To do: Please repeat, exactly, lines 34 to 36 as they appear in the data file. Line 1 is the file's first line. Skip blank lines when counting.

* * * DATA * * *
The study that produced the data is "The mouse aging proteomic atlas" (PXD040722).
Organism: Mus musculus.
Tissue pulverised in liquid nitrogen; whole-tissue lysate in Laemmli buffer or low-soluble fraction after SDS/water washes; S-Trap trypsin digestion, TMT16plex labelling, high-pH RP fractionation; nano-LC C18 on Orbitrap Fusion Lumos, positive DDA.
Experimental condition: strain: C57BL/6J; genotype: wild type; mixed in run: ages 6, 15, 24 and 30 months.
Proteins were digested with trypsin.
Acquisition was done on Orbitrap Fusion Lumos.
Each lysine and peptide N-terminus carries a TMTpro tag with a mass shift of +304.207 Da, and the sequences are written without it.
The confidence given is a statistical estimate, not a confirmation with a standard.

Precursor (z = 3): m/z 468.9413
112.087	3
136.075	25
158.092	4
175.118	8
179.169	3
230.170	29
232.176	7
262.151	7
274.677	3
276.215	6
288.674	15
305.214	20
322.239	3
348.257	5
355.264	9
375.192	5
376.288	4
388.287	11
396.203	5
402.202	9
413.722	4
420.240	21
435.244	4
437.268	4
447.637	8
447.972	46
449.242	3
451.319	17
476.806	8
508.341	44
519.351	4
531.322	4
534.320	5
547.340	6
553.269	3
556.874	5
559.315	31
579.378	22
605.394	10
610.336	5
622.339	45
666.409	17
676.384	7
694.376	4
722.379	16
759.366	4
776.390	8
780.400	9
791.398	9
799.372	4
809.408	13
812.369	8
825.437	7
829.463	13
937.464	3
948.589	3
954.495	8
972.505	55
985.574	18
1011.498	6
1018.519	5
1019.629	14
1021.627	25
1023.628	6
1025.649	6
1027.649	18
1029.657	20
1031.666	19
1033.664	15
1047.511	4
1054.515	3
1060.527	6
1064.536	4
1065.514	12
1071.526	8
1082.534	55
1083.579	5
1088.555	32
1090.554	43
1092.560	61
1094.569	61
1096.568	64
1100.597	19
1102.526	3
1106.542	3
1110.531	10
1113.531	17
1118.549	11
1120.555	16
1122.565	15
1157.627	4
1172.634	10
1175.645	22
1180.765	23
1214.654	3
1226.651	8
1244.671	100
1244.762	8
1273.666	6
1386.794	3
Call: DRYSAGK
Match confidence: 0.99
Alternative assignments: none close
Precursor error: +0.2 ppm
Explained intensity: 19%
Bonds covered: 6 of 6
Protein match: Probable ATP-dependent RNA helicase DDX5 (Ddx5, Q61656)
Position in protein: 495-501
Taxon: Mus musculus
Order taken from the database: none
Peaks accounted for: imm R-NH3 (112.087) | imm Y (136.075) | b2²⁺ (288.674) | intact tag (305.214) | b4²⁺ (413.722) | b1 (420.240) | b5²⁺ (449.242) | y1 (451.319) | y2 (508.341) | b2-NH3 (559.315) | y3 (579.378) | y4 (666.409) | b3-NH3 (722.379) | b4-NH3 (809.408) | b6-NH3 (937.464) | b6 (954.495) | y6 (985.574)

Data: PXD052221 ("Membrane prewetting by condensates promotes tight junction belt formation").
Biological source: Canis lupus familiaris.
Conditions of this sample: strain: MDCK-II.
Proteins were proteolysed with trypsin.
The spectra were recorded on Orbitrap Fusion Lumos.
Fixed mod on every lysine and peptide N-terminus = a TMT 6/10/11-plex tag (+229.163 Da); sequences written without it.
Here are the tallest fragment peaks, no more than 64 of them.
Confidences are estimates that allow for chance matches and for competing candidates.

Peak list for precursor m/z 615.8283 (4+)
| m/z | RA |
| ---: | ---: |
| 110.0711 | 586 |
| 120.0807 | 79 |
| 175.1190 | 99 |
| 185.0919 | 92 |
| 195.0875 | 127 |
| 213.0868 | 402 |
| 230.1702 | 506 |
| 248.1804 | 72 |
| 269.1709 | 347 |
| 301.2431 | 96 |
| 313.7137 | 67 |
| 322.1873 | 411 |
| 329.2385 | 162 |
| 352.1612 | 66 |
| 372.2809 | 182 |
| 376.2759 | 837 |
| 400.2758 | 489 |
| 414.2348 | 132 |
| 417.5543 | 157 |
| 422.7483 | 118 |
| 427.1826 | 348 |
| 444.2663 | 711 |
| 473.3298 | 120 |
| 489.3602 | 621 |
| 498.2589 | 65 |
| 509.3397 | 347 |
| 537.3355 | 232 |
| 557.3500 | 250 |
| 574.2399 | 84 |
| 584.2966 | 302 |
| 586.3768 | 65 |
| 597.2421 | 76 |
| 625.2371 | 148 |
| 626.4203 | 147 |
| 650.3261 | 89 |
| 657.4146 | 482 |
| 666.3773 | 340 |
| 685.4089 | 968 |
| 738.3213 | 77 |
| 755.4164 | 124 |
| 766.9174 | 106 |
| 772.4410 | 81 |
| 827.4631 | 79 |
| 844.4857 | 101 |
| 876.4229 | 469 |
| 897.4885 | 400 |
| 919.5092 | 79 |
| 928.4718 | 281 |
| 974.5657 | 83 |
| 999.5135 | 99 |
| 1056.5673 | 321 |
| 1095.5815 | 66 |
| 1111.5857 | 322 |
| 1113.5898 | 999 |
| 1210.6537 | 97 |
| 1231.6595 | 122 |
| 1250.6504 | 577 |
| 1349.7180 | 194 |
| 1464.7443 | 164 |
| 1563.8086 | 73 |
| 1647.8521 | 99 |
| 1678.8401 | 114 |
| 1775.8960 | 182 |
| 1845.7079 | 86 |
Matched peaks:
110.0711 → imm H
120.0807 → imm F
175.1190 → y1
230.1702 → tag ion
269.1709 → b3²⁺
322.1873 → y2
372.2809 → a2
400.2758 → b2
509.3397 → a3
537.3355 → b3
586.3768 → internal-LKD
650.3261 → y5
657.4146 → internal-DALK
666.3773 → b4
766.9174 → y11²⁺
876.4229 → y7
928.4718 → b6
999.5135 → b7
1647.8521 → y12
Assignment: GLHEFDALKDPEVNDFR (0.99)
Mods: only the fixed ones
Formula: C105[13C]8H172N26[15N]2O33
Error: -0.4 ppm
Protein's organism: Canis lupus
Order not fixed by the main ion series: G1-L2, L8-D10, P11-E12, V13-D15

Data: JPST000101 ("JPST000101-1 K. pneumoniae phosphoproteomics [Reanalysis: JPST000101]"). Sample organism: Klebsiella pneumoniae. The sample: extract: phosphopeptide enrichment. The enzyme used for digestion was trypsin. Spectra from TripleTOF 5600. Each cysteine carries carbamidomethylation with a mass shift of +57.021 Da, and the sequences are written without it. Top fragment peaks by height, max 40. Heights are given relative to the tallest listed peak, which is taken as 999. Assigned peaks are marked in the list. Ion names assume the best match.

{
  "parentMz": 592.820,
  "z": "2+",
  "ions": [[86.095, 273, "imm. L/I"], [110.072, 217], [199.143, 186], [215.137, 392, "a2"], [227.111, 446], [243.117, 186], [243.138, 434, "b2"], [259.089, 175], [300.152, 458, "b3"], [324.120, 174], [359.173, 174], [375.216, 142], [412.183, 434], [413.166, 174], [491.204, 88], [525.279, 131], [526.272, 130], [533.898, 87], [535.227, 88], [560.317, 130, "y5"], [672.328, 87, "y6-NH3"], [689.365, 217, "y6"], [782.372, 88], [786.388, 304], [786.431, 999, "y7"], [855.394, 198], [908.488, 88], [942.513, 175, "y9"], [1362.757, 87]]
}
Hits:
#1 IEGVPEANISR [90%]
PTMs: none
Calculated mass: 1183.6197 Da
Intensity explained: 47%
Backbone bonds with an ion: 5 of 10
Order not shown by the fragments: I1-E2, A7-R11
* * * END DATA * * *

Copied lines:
447.637	8
447.972	46
449.242	3